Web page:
Those arrivals are set to come as several provinces have paused the use of the vaccine over extremely rare blood clots that can occur in some individuals after getting the shot, but as global demand for vaccines remains high and cases continue to soar around the world.
“What do we do with them if they’re not going to go into new arms?” asked Global’s Mike Le Couteur, guest host of The West Block, to Anand, who said that discussion is underway.
“We have committed to donating excess doses,” Anand said.
“Our prime minister has mentioned this, I have, and [International Development Minister Karina] Gould and [Health Minister Patty] Hajdu are all on the same page in terms of the need to donate excess doses that Canadians aren’t using, so we are thinking of all of the options relating to any excess doses.”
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Ontario and Alberta paused the use of the vaccine as a first dose option last week.
People who have already received their first dose of AstraZeneca may be able to get it as their second dose in those provinces, but details remain unclear as deliveries of the Pfizer-BioNTech and Moderna mRNA vaccines ramp up across the country.
The decisions came both amid a decline in supply of AstraZeneca over the next few weeks, and after weeks of questions about a very rare form of blood clots that can occur after getting the shot.
Vaccine-induced immune thrombotic thrombocytopenic (VITT) can occur in roughly one in 100,000 people getting the shot, though the number has shifted several times as the vaccine is rolled out around the world.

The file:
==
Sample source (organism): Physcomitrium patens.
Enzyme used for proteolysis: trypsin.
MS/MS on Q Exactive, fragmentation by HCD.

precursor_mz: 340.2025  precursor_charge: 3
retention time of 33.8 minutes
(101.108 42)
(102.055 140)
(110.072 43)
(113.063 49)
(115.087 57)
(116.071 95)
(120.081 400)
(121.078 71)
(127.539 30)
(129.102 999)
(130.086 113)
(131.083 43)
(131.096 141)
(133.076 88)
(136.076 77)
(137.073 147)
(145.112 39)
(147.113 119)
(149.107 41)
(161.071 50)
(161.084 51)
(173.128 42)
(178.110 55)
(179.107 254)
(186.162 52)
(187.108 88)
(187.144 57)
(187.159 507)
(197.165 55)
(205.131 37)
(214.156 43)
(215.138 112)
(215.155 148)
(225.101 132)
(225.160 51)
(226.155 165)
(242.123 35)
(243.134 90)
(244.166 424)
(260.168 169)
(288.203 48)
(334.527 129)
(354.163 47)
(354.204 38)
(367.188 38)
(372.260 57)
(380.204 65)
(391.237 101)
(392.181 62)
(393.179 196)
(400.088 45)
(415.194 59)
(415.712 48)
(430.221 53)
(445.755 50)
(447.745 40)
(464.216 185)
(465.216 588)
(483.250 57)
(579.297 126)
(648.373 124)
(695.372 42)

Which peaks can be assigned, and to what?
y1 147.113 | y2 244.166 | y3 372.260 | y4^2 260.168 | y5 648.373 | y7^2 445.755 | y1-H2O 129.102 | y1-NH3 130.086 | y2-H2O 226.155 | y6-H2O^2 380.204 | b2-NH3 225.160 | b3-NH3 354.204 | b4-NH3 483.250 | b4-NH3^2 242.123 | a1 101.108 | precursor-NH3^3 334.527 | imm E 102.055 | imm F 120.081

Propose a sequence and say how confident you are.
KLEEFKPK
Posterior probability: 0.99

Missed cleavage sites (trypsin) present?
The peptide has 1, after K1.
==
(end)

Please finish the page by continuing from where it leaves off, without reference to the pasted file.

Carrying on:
It typically occurs between day four and 28 after the vaccine and the clots can be detected in medical tests, and tested if caught early. If ignored, the clots can lead to death.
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But the vaccine remains highly effective in preventing severe symptoms, hospitalization and death from COVID-19, which are far more common than the rare side effects, and the vaccine has been the cornerstone of the United Kingdom’s efforts to stem the spread of the virus.
Canada has administered roughly 2.3 million doses of AstraZeneca so far, but is contracted to receive a total of 20 million doses, leaving a question mark hanging around the future of the 17 million doses still set to arrive in the country in the coming months.
“We’ll have more to say on the question of donations in the future,” Anand said.
So far, approximately half of Canadian adults have received a first dose of a coronoavirus vaccine.
That number needs to rise to 75 per cent with 20 per cent getting their second dose before restrictions can begin to lift to allow outdoor activities this summer, public health officials said last week.
NDP Leader Jagmeet Singh said the government needs an “all hands on deck” approach to make sure everyone is able to access those vaccines as they become available.
“We need to see the people that are most at risk getting the vaccine, which has not been the case,” he said. “The most vulnerable communities are often those that have the least vaccination.”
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